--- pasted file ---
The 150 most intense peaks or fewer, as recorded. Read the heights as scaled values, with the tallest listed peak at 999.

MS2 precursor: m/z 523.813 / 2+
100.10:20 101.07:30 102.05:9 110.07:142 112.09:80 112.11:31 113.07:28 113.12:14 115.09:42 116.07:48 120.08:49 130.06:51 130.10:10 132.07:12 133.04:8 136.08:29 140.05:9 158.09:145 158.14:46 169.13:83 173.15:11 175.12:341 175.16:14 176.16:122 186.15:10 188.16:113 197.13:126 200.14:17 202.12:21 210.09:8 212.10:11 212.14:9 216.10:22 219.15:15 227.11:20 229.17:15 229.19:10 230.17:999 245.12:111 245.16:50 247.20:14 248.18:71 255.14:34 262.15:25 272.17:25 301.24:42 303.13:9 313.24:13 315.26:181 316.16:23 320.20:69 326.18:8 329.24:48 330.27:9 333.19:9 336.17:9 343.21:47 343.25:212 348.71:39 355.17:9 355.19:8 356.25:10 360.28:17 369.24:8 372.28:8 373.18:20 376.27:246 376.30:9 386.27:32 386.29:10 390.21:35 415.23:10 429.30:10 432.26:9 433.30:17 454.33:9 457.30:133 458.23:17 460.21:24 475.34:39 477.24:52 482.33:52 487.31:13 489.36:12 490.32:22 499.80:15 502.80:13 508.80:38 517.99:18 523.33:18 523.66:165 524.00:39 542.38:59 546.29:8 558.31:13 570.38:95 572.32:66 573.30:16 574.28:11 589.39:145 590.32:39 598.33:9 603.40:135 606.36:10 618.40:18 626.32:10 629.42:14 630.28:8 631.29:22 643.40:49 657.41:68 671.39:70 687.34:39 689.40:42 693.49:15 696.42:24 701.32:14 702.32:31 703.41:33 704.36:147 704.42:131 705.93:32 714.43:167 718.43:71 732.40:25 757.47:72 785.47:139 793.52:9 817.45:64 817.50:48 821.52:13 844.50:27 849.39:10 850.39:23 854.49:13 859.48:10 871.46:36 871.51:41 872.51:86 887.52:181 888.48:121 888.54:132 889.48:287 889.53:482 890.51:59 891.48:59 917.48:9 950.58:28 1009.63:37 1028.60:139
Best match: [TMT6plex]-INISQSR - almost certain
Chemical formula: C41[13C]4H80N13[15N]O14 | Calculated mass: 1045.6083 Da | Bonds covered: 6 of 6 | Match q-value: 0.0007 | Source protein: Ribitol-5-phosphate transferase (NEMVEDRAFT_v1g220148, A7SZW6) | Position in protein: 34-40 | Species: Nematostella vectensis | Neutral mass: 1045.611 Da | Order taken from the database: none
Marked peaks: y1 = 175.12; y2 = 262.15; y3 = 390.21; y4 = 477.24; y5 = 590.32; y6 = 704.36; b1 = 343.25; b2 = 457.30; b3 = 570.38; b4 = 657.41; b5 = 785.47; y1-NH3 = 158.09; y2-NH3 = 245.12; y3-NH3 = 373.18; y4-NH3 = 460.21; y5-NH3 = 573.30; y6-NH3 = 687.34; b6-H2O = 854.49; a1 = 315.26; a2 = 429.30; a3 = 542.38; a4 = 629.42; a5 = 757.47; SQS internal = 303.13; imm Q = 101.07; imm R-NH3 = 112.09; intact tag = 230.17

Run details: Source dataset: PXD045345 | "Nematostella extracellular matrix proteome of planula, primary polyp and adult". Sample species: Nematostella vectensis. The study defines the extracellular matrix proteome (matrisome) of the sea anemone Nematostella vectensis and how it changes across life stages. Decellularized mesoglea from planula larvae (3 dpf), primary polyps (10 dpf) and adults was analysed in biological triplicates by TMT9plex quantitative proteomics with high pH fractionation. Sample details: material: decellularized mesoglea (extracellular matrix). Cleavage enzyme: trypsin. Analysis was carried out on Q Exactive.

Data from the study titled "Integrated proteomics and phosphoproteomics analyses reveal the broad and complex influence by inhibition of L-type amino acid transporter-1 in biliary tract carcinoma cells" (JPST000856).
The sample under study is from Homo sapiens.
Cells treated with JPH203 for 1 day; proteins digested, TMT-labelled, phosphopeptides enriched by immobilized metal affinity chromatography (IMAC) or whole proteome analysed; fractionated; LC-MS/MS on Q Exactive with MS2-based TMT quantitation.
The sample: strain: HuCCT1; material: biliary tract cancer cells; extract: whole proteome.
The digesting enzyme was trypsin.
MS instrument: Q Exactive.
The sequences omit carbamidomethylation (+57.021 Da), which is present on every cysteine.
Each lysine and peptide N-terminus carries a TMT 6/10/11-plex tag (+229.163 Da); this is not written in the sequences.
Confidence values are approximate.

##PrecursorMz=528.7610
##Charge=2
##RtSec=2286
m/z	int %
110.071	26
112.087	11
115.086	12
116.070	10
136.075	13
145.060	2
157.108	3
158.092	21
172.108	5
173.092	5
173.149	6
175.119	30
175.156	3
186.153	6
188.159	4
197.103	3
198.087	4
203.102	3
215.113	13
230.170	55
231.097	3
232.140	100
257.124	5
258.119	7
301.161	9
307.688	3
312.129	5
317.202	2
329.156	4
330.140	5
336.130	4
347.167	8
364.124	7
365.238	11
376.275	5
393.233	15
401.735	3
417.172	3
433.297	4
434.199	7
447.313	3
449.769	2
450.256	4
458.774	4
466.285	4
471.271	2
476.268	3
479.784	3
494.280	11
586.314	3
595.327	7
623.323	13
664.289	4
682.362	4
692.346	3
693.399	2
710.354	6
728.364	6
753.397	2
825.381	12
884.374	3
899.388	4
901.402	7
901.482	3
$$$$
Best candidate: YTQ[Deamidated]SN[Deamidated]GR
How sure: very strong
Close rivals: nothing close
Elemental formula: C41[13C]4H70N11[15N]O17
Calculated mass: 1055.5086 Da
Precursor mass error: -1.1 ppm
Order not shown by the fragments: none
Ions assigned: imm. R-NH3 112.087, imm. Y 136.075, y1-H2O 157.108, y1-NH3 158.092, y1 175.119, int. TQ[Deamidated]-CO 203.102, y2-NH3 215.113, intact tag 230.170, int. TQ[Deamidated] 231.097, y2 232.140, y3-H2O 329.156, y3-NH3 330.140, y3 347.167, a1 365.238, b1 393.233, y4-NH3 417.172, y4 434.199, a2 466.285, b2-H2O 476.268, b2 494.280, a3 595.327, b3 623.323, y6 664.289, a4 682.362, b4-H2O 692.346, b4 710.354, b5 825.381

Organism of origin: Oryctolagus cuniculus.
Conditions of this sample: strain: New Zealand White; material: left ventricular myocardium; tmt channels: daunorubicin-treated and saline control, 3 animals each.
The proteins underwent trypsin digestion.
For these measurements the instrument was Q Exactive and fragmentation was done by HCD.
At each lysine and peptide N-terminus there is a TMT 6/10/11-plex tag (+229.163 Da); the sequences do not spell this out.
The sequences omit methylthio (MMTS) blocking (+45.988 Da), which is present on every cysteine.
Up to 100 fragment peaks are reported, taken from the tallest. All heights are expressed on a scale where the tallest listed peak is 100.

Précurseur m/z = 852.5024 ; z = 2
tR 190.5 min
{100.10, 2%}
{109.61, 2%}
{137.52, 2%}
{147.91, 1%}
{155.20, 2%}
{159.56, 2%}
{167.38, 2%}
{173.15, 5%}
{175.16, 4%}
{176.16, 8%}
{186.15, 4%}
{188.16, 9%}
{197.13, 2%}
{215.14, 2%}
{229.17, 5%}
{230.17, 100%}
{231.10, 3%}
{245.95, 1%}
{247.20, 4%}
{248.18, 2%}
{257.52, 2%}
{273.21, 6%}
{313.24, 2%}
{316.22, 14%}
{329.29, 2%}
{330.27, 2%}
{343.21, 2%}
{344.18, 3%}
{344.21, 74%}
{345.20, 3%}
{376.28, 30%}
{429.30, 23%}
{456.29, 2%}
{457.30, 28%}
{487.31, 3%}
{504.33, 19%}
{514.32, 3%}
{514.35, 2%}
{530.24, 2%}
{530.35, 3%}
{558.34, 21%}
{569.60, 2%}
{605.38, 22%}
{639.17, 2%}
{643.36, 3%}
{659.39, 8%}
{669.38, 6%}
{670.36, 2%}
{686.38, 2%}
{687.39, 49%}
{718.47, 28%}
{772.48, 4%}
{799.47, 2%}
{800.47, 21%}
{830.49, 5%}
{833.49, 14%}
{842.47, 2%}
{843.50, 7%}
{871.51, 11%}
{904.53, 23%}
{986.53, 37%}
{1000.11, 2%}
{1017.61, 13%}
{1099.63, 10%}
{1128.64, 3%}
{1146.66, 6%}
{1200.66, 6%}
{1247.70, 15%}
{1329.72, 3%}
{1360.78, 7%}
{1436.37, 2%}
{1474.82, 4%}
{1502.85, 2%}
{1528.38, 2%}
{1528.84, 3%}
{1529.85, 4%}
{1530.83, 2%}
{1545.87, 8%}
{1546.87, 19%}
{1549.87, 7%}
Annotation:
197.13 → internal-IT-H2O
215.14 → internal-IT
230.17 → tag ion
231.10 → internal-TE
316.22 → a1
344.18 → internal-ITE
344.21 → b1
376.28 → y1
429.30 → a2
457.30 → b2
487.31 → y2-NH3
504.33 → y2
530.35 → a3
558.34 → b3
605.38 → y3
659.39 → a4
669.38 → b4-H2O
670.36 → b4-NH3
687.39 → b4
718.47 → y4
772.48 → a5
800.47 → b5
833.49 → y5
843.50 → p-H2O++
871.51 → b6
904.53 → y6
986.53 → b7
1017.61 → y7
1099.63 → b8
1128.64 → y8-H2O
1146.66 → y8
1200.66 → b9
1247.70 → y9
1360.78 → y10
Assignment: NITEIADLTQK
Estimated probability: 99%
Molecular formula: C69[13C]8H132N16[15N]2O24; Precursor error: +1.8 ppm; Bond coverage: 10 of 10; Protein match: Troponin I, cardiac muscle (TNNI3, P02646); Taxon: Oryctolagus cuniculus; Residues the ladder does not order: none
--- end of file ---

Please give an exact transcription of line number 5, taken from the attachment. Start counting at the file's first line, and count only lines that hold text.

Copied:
Chemical formula: C41[13C]4H80N13[15N]O14 | Calculated mass: 1045.6083 Da | Bonds covered: 6 of 6 | Match q-value: 0.0007 | Source protein: Ribitol-5-phosphate transferase (NEMVEDRAFT_v1g220148, A7SZW6) | Position in protein: 34-40 | Species: Nematostella vectensis | Neutral mass: 1045.611 Da | Order taken from the database: none